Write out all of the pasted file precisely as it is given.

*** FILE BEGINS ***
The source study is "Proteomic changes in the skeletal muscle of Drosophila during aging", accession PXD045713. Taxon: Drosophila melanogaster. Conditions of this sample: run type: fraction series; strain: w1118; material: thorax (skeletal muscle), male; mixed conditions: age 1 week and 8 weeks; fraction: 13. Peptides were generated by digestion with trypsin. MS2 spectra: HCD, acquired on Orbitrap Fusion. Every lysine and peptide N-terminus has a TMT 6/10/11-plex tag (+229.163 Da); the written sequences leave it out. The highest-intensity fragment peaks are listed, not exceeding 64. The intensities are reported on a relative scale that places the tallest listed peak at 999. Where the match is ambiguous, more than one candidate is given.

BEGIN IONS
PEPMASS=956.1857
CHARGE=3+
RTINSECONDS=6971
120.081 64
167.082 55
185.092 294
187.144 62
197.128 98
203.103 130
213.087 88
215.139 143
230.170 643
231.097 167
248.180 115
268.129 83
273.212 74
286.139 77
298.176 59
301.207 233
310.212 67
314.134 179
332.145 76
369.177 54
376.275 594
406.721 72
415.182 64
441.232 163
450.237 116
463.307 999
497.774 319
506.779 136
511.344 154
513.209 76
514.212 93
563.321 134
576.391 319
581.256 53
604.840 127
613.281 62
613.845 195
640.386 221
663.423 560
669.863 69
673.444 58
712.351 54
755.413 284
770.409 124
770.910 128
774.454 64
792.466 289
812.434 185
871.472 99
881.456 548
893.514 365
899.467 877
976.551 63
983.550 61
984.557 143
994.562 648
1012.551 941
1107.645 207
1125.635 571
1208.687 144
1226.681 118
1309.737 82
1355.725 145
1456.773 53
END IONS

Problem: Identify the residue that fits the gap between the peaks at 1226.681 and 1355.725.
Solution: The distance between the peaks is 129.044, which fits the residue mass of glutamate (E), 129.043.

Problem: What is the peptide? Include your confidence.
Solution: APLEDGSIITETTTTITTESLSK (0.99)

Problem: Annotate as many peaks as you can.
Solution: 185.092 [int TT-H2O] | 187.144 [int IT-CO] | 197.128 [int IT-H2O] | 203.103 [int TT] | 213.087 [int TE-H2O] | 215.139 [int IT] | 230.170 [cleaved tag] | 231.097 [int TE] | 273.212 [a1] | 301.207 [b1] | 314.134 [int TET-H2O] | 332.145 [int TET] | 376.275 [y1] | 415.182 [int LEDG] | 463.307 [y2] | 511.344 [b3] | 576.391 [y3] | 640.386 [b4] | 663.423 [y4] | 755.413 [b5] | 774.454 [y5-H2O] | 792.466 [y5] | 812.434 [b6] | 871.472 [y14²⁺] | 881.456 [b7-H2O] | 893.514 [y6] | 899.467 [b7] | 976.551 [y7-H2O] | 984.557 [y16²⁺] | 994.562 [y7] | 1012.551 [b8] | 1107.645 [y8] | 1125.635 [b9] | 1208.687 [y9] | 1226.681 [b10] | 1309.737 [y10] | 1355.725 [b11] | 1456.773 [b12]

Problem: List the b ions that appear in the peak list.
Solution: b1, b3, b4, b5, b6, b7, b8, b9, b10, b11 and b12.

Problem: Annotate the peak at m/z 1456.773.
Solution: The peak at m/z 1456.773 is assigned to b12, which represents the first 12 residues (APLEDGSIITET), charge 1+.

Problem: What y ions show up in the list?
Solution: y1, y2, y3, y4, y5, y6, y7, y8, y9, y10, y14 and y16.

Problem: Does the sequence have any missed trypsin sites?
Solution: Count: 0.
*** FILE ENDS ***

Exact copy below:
The source study is "Proteomic changes in the skeletal muscle of Drosophila during aging", accession PXD045713. Taxon: Drosophila melanogaster. Conditions of this sample: run type: fraction series; strain: w1118; material: thorax (skeletal muscle), male; mixed conditions: age 1 week and 8 weeks; fraction: 13. Peptides were generated by digestion with trypsin. MS2 spectra: HCD, acquired on Orbitrap Fusion. Every lysine and peptide N-terminus has a TMT 6/10/11-plex tag (+229.163 Da); the written sequences leave it out. The highest-intensity fragment peaks are listed, not exceeding 64. The intensities are reported on a relative scale that places the tallest listed peak at 999. Where the match is ambiguous, more than one candidate is given.

BEGIN IONS
PEPMASS=956.1857
CHARGE=3+
RTINSECONDS=6971
120.081 64
167.082 55
185.092 294
187.144 62
197.128 98
203.103 130
213.087 88
215.139 143
230.170 643
231.097 167
248.180 115
268.129 83
273.212 74
286.139 77
298.176 59
301.207 233
310.212 67
314.134 179
332.145 76
369.177 54
376.275 594
406.721 72
415.182 64
441.232 163
450.237 116
463.307 999
497.774 319
506.779 136
511.344 154
513.209 76
514.212 93
563.321 134
576.391 319
581.256 53
604.840 127
613.281 62
613.845 195
640.386 221
663.423 560
669.863 69
673.444 58
712.351 54
755.413 284
770.409 124
770.910 128
774.454 64
792.466 289
812.434 185
871.472 99
881.456 548
893.514 365
899.467 877
976.551 63
983.550 61
984.557 143
994.562 648
1012.551 941
1107.645 207
1125.635 571
1208.687 144
1226.681 118
1309.737 82
1355.725 145
1456.773 53
END IONS

Problem: Identify the residue that fits the gap between the peaks at 1226.681 and 1355.725.
Solution: The distance between the peaks is 129.044, which fits the residue mass of glutamate (E), 129.043.

Problem: What is the peptide? Include your confidence.
Solution: APLEDGSIITETTTTITTESLSK (0.99)

Problem: Annotate as many peaks as you can.
Solution: 185.092 [int TT-H2O] | 187.144 [int IT-CO] | 197.128 [int IT-H2O] | 203.103 [int TT] | 213.087 [int TE-H2O] | 215.139 [int IT] | 230.170 [cleaved tag] | 231.097 [int TE] | 273.212 [a1] | 301.207 [b1] | 314.134 [int TET-H2O] | 332.145 [int TET] | 376.275 [y1] | 415.182 [int LEDG] | 463.307 [y2] | 511.344 [b3] | 576.391 [y3] | 640.386 [b4] | 663.423 [y4] | 755.413 [b5] | 774.454 [y5-H2O] | 792.466 [y5] | 812.434 [b6] | 871.472 [y14²⁺] | 881.456 [b7-H2O] | 893.514 [y6] | 899.467 [b7] | 976.551 [y7-H2O] | 984.557 [y16²⁺] | 994.562 [y7] | 1012.551 [b8] | 1107.645 [y8] | 1125.635 [b9] | 1208.687 [y9] | 1226.681 [b10] | 1309.737 [y10] | 1355.725 [b11] | 1456.773 [b12]

Problem: List the b ions that appear in the peak list.
Solution: b1, b3, b4, b5, b6, b7, b8, b9, b10, b11 and b12.

Problem: Annotate the peak at m/z 1456.773.
Solution: The peak at m/z 1456.773 is assigned to b12, which represents the first 12 residues (APLEDGSIITET), charge 1+.

Problem: What y ions show up in the list?
Solution: y1, y2, y3, y4, y5, y6, y7, y8, y9, y10, y14 and y16.

Problem: Does the sequence have any missed trypsin sites?
Solution: Count: 0.